When our paths last crossed you were hard at work producing hideously ugly drawings that every mother finds beautiful. Now you have exchanged your ballerina dreams, your frilly socks, and your little girl dresses for the teenage uniform of sullen rebellion in blue jeans. I know full well what has transpired in all these years, know full well why you now walk ramrod straight, full of purpose, scornfully mocking the world, know why you do not acknowledge me as I try to reconcile the way you were then with the way you are now. I see it and my heart breaks. Once I was like you, child.
Once I was at war with the world, too, and for many of the same reasons.
I see you now as you will be for quite some time to come. The spitting image of your mother, or should I say, one of your mothers. Child, you have changed. Back then, you bashfully smiled, swaying to a rhythm inside your head, your every step a prance. I recognize fully that I knew you in a prior incarnation and granted, we were both much younger then. Now I find my hair thinning and know that thirty is no longer an abstraction. Before you had the cheerful grace of childhood and now I see you have tasted the reality of adulthood, its disquieting uncertainty, its acidic bite, its regrettable consequences, and I notice how it has molded you. Two seconds glance was enough to bridge the gap of four years' absence.
I see you in a series of progressively evolving yearbook pictures. You will return to these when you are my age, remembering only the good times, glossing over the bad times with a kind of romanticized, deliberate distortion we call nostalgia. I saw the template of who you are, what you have become, and what you shall be with the passage of years. I fear your worst time are yet to come. I see a wild-eyed, wild-haired, wild child testing boundaries. I see your name being mentioned by other children in your teenage years, alluding to you as one of those freaks who sits at the back table. I see drugs and bad boyfriends and worse friends.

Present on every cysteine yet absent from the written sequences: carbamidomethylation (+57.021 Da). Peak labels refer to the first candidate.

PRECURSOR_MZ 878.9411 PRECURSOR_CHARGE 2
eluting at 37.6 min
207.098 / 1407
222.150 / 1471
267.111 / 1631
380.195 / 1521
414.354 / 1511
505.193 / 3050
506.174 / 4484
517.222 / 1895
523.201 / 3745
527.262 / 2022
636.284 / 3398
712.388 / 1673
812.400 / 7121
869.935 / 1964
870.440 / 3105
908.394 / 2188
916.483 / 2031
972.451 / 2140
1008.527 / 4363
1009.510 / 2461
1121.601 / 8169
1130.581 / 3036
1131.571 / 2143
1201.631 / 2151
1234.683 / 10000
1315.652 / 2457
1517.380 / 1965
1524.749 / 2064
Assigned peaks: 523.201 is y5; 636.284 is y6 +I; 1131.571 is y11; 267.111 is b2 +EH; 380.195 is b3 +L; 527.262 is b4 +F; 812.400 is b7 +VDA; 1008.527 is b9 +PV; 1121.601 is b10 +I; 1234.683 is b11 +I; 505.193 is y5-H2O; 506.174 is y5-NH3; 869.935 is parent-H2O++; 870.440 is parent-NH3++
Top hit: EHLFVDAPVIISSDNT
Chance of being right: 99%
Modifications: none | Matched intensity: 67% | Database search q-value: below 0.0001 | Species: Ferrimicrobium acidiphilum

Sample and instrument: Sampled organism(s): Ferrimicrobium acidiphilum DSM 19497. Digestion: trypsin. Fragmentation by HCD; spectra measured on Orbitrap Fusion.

You will not understand what I am saying now, child. You will not understand until you are my age, until you look back upon the world with different eyes. You will not understand until you look upon past trials and tribulations without priding yourself upon your own mad courage. You may reach that point and you may not. Some realize it sooner than others and my prayer is that you will reach it long before most other do.